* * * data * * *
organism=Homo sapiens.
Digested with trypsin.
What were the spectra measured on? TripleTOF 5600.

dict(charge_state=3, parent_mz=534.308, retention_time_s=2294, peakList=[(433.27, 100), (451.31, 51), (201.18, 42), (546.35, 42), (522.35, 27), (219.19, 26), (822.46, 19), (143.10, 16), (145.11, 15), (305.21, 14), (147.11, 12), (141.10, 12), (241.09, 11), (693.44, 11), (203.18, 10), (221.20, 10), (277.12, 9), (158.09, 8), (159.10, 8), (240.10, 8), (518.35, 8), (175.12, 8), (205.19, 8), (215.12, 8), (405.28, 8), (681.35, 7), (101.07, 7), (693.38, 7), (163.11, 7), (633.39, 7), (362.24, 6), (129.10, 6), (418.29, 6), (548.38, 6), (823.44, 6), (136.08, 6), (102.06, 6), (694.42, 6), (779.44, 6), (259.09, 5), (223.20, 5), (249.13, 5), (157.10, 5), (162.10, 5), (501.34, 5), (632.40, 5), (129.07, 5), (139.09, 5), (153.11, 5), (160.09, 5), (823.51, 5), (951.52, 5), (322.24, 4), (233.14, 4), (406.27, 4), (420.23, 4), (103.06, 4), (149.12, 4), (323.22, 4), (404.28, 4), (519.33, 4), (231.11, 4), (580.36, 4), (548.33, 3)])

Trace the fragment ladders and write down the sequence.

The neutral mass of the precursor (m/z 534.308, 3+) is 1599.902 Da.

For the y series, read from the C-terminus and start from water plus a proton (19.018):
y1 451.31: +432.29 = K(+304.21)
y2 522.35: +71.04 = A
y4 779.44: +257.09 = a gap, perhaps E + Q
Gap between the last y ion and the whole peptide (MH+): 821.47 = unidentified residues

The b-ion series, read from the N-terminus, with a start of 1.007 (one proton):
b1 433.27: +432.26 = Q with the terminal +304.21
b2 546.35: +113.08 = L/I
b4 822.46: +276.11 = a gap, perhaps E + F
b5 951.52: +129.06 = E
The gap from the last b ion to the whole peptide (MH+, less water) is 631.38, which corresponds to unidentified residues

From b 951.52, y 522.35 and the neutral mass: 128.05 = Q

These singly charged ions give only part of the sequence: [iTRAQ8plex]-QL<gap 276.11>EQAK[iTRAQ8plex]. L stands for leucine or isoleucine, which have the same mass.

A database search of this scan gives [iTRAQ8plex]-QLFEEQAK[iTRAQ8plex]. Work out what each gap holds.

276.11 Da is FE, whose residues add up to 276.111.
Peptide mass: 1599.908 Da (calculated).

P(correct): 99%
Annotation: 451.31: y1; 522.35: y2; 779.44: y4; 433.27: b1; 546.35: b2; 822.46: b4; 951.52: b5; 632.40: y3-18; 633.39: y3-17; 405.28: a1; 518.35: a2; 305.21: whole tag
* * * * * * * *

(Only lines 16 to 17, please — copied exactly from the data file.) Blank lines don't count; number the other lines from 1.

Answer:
b5 951.52: +129.06 = E
The gap from the last b ion to the whole peptide (MH+, less water) is 631.38, which corresponds to unidentified residues